‘Care Act guidance on safeguarding must be clearer to ensure victims are protected’

It is not enough to simply reflect the wording of the legislation, writes Gary Fitzgerald, chief executive of Action on Elder Abuse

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By Gary Fitzgerald, chief executive of Action on Elder Abuse

The recent revision of the Care Act statutory guidance provided a significant opportunity to improve practice in adult safeguarding.

This is because the Department of Health drafted the Care Act in such a way that its legislative content in relation to adult safeguarding was minimal. It only defined the infrastructure for adult safeguarding that must exist in local areas – safeguarding adult boards, the duty to make safeguarding enquiries in certain circumstances and provisions for sharing information and carrying out safeguarding adult reviews in serious cases.

It was left to the statutory guidance to set out how this should be applied in practice and define the philosophy and expectations of adult safeguarding in England. The first version of the guidance, published in 2014, was inadequate in this respect. But despite various changes to the chapter on adult safeguarding in the revised version, published this month, what’s been produced is disappointing.

We need much clearer guidance if we want safeguarding intervention to be consistent, supportive and effective.

Three obvious areas of concern are:

When does an individual qualify for an adult safeguarding investigation?

Guidance is supposed to elaborate and expand on legislation but the latest version simply paraphrases the Care Act. It states that safeguarding duties apply to an adult who:

has needs for care and support whether or not the local authority is meeting any of those needs;

  • is experiencing or at risk of abuse or neglect;
  • as a result of those care and support needs is unable to protect themselves from either the risk of or the experience of abuse or neglect.

Under section 42 of the act, this triggers the local authority’s duty to make safeguarding enquiries to decide what must be done to protect the adult. But across England there are variations in how this is being interpreted, depending on who receives the concern, how narrowly the legislation is being interpreted, and the impact of timescales and work pressures. But neither the original nor the revised guidance has provided advice on how to interpret this provision.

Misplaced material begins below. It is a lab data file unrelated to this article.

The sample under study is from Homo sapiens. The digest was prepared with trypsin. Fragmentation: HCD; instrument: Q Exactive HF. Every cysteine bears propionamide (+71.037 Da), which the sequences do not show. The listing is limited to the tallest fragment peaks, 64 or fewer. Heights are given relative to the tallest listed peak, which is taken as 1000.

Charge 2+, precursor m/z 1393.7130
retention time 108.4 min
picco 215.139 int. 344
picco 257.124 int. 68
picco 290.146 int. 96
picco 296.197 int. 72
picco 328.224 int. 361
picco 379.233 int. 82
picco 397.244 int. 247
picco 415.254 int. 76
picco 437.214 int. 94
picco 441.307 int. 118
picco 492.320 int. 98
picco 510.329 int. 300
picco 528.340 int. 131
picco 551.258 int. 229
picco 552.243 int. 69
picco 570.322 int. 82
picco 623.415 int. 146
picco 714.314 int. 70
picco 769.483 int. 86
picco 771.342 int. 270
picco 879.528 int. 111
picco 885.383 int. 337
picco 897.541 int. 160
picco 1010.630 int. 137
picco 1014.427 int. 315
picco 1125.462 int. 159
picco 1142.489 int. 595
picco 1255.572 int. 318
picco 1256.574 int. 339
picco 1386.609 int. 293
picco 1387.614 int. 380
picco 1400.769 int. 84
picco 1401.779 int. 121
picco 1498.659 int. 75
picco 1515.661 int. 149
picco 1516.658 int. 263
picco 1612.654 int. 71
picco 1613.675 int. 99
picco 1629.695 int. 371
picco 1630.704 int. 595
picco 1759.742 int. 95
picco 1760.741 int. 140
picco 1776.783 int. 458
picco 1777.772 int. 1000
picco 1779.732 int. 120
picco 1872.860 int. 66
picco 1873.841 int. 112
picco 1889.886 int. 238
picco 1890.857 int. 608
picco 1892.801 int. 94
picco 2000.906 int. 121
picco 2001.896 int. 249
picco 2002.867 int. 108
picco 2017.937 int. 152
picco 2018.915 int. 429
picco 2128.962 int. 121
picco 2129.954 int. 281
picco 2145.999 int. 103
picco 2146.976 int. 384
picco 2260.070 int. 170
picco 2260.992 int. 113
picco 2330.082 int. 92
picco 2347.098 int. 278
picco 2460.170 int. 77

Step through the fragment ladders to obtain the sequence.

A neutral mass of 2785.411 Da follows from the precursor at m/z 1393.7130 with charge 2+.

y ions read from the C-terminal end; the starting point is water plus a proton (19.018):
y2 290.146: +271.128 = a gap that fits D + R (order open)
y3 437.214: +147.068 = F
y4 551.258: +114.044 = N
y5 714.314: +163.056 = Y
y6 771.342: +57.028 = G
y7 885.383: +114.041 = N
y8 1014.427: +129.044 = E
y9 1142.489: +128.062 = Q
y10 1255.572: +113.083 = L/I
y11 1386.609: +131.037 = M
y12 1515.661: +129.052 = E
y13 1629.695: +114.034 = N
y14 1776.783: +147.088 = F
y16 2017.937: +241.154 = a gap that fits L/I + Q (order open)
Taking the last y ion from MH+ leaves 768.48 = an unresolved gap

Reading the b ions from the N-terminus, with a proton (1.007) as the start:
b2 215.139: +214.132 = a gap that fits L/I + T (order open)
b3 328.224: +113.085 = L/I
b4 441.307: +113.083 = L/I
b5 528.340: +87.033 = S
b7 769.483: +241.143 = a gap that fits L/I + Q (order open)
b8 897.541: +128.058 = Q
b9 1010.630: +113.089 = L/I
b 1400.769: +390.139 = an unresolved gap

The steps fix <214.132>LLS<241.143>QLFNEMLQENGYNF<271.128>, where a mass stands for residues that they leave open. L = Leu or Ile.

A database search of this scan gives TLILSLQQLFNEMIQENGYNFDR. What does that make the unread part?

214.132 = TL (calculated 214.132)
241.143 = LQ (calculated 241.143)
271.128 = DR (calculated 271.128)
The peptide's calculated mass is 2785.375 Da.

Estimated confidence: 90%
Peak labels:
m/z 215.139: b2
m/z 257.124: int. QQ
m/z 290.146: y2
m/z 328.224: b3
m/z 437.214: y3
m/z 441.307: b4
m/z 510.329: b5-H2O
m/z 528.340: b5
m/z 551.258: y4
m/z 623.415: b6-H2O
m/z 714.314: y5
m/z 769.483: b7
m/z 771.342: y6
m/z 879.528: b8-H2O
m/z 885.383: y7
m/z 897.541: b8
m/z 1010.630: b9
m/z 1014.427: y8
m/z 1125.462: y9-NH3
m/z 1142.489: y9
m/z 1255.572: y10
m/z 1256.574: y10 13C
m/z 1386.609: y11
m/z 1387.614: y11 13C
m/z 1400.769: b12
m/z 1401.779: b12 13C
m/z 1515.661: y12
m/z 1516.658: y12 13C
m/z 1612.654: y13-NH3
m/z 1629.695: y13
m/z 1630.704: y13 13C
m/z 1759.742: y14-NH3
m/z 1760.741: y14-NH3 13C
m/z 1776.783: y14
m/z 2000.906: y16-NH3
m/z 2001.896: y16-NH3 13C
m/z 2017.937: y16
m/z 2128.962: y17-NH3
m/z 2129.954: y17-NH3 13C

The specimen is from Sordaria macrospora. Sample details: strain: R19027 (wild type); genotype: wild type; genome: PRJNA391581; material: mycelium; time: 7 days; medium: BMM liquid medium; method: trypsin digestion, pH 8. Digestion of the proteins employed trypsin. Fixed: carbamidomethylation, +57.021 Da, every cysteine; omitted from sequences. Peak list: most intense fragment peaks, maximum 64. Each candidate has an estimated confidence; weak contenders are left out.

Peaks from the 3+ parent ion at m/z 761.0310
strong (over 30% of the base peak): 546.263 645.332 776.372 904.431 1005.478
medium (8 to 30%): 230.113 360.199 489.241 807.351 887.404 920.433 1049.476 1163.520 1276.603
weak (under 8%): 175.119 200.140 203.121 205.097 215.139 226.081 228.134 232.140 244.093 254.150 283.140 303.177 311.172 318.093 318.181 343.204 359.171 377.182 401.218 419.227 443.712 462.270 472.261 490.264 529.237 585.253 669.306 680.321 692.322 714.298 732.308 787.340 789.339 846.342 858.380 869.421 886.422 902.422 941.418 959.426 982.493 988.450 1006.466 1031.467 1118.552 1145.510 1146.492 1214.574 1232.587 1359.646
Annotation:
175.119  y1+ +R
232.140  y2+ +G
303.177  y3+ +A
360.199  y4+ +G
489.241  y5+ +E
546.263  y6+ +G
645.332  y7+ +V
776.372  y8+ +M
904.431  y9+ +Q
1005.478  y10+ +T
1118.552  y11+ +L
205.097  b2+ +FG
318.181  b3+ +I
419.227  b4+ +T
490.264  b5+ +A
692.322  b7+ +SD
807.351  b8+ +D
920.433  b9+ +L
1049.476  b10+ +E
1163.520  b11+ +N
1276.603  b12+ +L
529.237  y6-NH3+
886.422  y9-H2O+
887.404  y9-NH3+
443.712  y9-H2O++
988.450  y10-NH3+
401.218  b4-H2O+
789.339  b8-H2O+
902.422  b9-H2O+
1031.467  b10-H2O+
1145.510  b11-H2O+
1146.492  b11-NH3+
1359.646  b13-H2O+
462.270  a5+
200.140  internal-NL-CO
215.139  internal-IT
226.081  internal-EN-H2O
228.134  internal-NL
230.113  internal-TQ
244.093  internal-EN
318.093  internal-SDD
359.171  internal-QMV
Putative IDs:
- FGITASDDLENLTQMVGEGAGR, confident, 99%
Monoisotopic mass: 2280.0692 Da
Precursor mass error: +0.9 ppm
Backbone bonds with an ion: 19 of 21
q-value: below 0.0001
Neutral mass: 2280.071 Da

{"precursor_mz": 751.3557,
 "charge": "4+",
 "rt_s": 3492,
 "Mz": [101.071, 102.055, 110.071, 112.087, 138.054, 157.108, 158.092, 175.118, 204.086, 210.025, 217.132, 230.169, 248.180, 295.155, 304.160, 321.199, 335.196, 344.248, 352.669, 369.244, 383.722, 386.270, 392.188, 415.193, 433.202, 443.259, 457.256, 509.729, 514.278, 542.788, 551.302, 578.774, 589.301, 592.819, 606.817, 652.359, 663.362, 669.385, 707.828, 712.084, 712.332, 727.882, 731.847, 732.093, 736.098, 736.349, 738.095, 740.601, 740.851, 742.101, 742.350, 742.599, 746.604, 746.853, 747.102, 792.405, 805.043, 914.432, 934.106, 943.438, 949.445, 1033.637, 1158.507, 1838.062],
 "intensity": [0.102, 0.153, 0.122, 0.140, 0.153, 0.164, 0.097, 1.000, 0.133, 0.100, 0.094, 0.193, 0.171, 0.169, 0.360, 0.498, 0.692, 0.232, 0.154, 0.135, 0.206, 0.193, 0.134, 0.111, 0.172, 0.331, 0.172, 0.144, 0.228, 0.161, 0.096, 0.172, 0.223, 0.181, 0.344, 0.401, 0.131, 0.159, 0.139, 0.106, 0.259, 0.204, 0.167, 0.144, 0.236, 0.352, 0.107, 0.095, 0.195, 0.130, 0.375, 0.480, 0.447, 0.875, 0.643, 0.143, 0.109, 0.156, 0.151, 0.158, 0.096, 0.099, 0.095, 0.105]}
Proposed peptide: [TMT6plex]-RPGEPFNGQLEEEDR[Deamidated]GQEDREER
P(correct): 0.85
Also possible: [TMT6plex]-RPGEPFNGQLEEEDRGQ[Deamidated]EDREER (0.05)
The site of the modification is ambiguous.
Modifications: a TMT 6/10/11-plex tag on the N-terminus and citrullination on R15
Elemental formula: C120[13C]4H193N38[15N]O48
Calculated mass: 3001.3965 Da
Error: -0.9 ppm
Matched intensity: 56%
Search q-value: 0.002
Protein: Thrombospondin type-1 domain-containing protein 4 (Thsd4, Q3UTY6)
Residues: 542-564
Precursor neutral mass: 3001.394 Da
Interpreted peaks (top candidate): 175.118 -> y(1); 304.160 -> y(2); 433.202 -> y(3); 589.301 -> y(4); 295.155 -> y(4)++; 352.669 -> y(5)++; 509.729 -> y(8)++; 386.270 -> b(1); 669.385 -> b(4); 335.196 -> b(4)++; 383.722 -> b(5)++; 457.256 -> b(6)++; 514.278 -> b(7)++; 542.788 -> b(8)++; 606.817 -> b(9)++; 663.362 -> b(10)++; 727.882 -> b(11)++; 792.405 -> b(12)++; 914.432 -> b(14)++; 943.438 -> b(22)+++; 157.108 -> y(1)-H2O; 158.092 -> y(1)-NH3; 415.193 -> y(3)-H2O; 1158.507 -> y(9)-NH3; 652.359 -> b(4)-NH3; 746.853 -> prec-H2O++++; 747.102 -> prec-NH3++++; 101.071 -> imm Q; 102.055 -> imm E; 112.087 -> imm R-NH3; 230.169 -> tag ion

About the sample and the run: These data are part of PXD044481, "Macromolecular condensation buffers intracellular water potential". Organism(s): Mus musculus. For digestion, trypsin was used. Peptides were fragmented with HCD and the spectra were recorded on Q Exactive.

In some areas, abuse by a care worker might not result in an investigation if the abuser has been suspended, because the victim is no longer ‘experiencing or at risk of abuse’. This prevents any multi-disciplinary understanding of the causes or future consequences of what happened.

We need guidance on how to interpret this clause and what actions should be taken where victims are unable to protect themselves from abuse but have no care and support needs.  For example, it is not certain that a victim of financial abuse, subject to ongoing undue influence, would receive support if their inability to protect themselves was not linked to ‘care and support needs’.

Self-neglect

The inclusion of ‘self-neglect’ in the original statutory guidance, as a type of abuse or neglect that may prompt an enquiry, came as a surprise, with many practitioners struggling to know the best way of managing and responding to such referrals.

The revised guidance includes further information on self-neglect but is not helpful. It tells us that self-neglect may not prompt a section 42 enquiry, and that this will depend ‘on the adult’s ability to protect themselves by controlling their own behaviour’. An adult deemed able to protect themselves would not qualify for a safeguarding enquiry. But given that self-neglect is a behavioural condition, it is difficult to understand, let alone apply, such guidance.